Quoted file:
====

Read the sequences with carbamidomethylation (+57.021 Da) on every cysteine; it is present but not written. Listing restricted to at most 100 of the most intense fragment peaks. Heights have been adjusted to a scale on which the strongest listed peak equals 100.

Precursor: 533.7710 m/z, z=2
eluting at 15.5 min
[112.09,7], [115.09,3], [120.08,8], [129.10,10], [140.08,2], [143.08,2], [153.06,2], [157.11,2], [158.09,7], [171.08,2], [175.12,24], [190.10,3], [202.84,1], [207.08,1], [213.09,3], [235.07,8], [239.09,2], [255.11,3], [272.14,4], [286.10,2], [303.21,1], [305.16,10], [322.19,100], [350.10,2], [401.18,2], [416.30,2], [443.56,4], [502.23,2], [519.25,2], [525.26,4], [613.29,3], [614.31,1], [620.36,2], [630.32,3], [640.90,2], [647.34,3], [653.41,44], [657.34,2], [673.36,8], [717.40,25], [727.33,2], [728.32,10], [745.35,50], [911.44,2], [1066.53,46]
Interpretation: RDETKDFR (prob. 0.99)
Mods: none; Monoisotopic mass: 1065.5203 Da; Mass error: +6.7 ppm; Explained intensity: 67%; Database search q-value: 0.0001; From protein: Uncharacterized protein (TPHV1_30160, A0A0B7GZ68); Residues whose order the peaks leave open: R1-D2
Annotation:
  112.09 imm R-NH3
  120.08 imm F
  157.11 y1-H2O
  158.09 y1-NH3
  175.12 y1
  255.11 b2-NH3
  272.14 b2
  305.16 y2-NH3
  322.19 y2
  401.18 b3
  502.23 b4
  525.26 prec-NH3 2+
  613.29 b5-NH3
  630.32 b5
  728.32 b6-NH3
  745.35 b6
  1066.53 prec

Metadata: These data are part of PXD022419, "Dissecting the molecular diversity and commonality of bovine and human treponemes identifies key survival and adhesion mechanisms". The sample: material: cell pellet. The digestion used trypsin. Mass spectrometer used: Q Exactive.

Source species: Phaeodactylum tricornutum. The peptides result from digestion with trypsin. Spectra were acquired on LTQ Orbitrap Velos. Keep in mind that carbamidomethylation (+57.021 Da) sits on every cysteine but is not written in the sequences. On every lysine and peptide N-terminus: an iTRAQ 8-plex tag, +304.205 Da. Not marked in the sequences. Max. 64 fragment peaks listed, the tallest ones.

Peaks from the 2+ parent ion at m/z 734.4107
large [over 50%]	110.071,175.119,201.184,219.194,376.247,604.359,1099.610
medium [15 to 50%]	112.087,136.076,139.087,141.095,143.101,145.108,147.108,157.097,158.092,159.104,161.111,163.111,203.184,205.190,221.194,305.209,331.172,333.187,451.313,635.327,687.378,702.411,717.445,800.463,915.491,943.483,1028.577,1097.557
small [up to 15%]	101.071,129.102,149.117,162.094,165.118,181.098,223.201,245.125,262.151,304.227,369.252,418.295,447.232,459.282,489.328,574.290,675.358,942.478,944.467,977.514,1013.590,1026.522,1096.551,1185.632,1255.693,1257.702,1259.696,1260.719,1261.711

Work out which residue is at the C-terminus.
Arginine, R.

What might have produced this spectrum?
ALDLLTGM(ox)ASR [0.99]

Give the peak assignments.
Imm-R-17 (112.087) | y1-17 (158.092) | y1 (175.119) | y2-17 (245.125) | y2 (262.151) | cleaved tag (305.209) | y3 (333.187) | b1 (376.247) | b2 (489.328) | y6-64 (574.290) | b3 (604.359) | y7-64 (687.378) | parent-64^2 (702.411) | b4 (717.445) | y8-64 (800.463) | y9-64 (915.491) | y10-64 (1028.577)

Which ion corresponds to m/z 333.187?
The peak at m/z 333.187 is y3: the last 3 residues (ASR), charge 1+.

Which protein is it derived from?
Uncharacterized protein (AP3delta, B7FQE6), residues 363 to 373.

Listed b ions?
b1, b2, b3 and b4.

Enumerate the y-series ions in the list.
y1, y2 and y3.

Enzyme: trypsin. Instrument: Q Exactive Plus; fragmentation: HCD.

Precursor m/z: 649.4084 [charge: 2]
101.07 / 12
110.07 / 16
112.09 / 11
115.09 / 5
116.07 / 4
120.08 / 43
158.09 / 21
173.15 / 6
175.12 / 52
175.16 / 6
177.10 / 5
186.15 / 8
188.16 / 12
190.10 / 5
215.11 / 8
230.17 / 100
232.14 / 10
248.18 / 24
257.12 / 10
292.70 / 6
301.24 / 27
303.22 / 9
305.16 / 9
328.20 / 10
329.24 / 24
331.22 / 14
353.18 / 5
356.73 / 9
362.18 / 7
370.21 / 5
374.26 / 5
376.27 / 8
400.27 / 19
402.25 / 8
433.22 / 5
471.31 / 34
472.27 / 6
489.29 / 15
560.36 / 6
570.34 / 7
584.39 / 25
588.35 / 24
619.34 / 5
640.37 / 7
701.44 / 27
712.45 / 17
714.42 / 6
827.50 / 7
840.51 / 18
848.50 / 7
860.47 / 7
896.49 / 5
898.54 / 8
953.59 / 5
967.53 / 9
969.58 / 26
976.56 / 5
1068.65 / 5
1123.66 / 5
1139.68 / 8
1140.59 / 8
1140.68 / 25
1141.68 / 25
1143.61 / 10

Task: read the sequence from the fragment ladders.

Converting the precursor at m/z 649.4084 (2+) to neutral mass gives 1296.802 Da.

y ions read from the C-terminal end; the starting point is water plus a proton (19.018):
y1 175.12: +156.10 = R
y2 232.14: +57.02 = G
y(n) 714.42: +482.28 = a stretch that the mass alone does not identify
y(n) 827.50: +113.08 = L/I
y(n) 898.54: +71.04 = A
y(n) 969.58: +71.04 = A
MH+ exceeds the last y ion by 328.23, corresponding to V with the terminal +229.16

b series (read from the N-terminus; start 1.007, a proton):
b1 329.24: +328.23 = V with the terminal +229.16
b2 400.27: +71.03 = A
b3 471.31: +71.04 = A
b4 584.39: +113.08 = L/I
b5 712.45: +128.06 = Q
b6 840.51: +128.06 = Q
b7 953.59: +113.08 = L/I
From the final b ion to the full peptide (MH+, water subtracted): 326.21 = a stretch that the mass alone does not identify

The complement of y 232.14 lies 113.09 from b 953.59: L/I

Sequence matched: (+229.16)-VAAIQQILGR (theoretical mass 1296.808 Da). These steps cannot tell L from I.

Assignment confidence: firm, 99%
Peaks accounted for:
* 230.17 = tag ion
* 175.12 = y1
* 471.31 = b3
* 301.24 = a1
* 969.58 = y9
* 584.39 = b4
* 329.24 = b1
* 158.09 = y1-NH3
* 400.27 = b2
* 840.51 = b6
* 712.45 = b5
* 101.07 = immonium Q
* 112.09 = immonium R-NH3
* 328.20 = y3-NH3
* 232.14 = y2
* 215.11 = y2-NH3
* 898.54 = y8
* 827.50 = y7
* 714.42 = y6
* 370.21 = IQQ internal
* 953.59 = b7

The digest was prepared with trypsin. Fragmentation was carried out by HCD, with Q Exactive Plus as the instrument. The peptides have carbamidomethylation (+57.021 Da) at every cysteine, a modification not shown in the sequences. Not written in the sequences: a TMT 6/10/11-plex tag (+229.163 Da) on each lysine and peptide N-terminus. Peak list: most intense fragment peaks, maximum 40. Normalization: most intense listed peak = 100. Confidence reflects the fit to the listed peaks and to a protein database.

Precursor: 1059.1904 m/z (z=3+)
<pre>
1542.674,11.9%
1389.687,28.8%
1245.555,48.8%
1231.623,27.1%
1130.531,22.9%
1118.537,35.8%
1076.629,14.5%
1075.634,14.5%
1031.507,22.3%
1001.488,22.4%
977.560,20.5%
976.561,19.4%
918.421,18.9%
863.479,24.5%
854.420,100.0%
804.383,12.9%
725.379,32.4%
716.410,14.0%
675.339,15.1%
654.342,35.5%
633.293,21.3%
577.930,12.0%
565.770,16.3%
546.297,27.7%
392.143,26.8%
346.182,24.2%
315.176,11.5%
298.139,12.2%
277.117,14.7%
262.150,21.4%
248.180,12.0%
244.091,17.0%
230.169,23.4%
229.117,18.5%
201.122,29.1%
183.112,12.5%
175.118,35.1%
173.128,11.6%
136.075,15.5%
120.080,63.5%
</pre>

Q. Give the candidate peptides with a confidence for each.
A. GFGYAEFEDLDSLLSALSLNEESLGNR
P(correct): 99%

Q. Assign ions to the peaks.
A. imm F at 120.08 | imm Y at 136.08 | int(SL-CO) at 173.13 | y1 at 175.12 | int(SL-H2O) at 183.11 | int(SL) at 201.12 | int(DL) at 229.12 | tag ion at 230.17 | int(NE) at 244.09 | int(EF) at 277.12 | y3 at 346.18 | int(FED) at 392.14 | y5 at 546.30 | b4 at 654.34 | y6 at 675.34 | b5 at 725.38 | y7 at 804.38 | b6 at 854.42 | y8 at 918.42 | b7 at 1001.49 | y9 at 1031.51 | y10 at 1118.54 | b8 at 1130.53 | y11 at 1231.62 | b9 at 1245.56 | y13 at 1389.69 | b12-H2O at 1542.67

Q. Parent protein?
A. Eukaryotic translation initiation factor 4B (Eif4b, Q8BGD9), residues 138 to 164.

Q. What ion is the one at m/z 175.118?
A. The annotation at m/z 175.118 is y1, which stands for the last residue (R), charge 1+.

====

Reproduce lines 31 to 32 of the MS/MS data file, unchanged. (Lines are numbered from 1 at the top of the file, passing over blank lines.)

Work out which residue is at the C-terminus.
Arginine, R.